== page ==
Mindfulness Describe Skill

When we mindfully describe, we put words to what we’ve observed. It’s important to do this without adding any of our own judgments or interpretations. It’s also important to only describe what you can observe. So this means no describing another person’s thoughts, feelings, or intentions.

Take a look at this picture and see if you can describe only what you see without judgment or interpretation.


smiling person, thumbs up



A mindful description of this photo might be “A drawing of a person with a smiling mouth, wide open eyes, pinkish circles on the face, and holding the hands in a ‘thumbs up’ gesture.” Note that the mindful description does not include words like “happy,” “excited,” “pretty,” or “approving.” Those would be interpretations and judgments.


Here are a few DBT mindfulness exercises to practice the Describe Skill:


  1. Watch a loved one with curiosity and mindfully describe their movements.
  2. Listen to music and mindfully describe the sounds you hear.
  3. Write a paragraph or two describing the events of your day. Be sure to only include mindful descriptions of things that happened without adding judgments, assumptions, or interpretations.
  4. Spend 3 minutes observing your thoughts and writing them down on a piece of paper. Then, label each thought as either Now, Future, or Past. Next, put a “J” next to any thoughts that are judgments.
  5. Do any of the “observe” exercises above and add a mindful description.


Mindfulness Participate Skill

Participating is completely immersing yourself into an activity. Let yourself engage in the moment, as if that moment is the only thing that exists. Do this without self-consciousness, worry, or judgment. When we participate with awareness and intention, it allows us to fully live in the present, which is really the only thing we have. The past is over, and the future hasn’t arrived yet.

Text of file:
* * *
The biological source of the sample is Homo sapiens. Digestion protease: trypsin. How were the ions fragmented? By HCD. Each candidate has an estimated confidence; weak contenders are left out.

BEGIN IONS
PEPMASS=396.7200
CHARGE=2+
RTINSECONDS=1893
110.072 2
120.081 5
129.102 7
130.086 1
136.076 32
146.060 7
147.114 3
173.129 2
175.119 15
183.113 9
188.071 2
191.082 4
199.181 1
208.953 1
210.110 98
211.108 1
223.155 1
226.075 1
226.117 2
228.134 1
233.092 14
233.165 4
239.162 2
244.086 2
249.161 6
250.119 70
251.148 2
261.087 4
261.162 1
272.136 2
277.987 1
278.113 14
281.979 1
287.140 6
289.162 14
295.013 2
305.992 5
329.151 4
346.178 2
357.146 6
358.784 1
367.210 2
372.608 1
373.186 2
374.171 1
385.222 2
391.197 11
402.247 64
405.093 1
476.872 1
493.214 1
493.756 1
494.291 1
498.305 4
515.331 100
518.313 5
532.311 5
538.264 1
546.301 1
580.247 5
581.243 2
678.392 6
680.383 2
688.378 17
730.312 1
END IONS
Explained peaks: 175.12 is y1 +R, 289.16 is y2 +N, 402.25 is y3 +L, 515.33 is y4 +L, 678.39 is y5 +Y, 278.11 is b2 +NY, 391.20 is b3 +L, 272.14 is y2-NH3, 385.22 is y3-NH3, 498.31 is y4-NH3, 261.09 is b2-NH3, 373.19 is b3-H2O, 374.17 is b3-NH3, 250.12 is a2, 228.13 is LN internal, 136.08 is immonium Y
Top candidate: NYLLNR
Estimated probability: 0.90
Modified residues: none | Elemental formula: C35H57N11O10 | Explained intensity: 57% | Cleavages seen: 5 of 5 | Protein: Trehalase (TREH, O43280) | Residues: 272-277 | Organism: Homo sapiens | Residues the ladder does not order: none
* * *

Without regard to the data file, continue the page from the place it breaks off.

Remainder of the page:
To participate, do only what is needed in each moment. If you notice your mind wandering away from the activity, simply notice that and then return your attention to the activity. This will probably happen many times, and that’s normal. As mentioned above, the act of noticing your mind has wandered and bringing it back is part of the mindfulness practice, and it strengthens your mindfulness abilities.


Here are a few DBT mindfulness exercises for practicing the participate skill:


  1. Dance to your favorite song and allow your body to simply move to the music without thinking.
  2. Sing in your car at the top of your lungs.
  3. Go for a run, practice yoga, lift weights, or do any other exercise and be completely present in the workout.
  4. Read an engrossing novel.
  5. Watch TV without playing with your phone, eating, or any other distracting activity.
  6. Have a conversation with your partner and allow yourself to become completely immersed in it.
  7. Engage in any enjoyable activity without judgment, worry, or self-consciousness.




How Do I Find a DBT Therapist Near Me?

If you are looking for help from a DBT therapist in Maryland, Gladstone Psychiatry and Wellness can help. We are in network with most Blue Cross/Blue Shield insurance plans and we see both adults and adolescents age 11 and older. We offer sessions via zoom or in person in our Hunt Valley, Bethesda, Columbia, or Frederick, Maryland locations. Our comprehensive DBT program is certified by the DBT-Linehan Board of Certification. This means that we provide DBT therapy with a high level of fidelity to the evidence-based model created by the developer of DBT, Dr. Marsha Linehan. 


If you would like to schedule an appointment, visit our website or email us at dbt@gladstonepsych.com for an application.